© Digitised Sky Survey (DSS); Second Palomar Observatory Sky Survey (POSS-II)

M10 is well placed

Dominic Ford, Editor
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The sky at

The globular cluster M10 (NGC 6254) in Ophiuchus will be well placed for observation. It will reach its highest point in the sky at around midnight local time.

At a declination of -04°05', it is visible across much of the world; it can be seen at latitudes between 65°N and 74°S.

From Fairfield, it will be visible all night. It will become visible around 21:45 (EDT) as the dusk sky fades, 27° above your south-eastern horizon. It will then reach its highest point in the sky at 00:56, 44° above your southern horizon. It will be lost to dawn twilight around 03:58, 28° above your south-western horizon.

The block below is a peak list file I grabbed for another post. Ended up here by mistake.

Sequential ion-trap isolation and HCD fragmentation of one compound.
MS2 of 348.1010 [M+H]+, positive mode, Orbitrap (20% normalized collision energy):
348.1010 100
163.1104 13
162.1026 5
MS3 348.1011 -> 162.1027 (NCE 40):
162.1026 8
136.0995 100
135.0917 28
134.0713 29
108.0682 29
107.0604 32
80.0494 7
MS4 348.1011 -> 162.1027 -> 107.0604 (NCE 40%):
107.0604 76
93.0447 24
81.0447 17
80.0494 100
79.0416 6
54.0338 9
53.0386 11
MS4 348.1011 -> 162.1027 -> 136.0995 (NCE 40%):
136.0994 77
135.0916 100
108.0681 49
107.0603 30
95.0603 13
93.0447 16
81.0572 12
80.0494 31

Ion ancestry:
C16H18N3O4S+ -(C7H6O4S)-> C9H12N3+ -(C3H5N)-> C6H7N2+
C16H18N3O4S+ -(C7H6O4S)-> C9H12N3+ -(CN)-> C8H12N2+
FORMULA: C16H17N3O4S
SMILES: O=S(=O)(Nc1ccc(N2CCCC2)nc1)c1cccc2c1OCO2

Begin typing the name of a town near to you, and then select the town from the list of options which appear below.

At magnitude 6.6, M10 is quite faint, and certainly not visible to the naked eye, but can be viewed through a pair of binoculars or small telescope.

The position of M10 is as follows:

Object Right Ascension Declination Constellation Magnitude Angular Size
M10 16h57m00s -04°05' Ophiuchus 6.6 15'06"

The coordinates above are given in J2000.0.

The sky on 05 June 2014
Sunrise
05:20
Sunset
20:20
Twilight ends
22:26
Twilight begins
03:15

8-day old moon
Waxing Gibbous

52%

8 days old

Planets
Rise Culm. Set
Mercury 06:36 14:09 21:41
Venus 03:37 10:24 17:12
Moon 12:46 18:59 00:42
Mars 14:45 20:34 02:27
Jupiter 08:01 15:28 22:54
Saturn 17:50 22:59 04:13
All times shown in EDT.

Source

The circumstances of this event were computed using the DE405 planetary ephemeris published by the Jet Propulsion Laboratory (JPL).

This event was automatically generated by searching the ephemeris for planetary alignments which are of interest to amateur astronomers, and the text above was generated based on an estimate of your location.

Image credit

© Digitised Sky Survey (DSS); Second Palomar Observatory Sky Survey (POSS-II)

Fairfield

Latitude:
Longitude:
Timezone:

41.14°N
73.26°W
EDT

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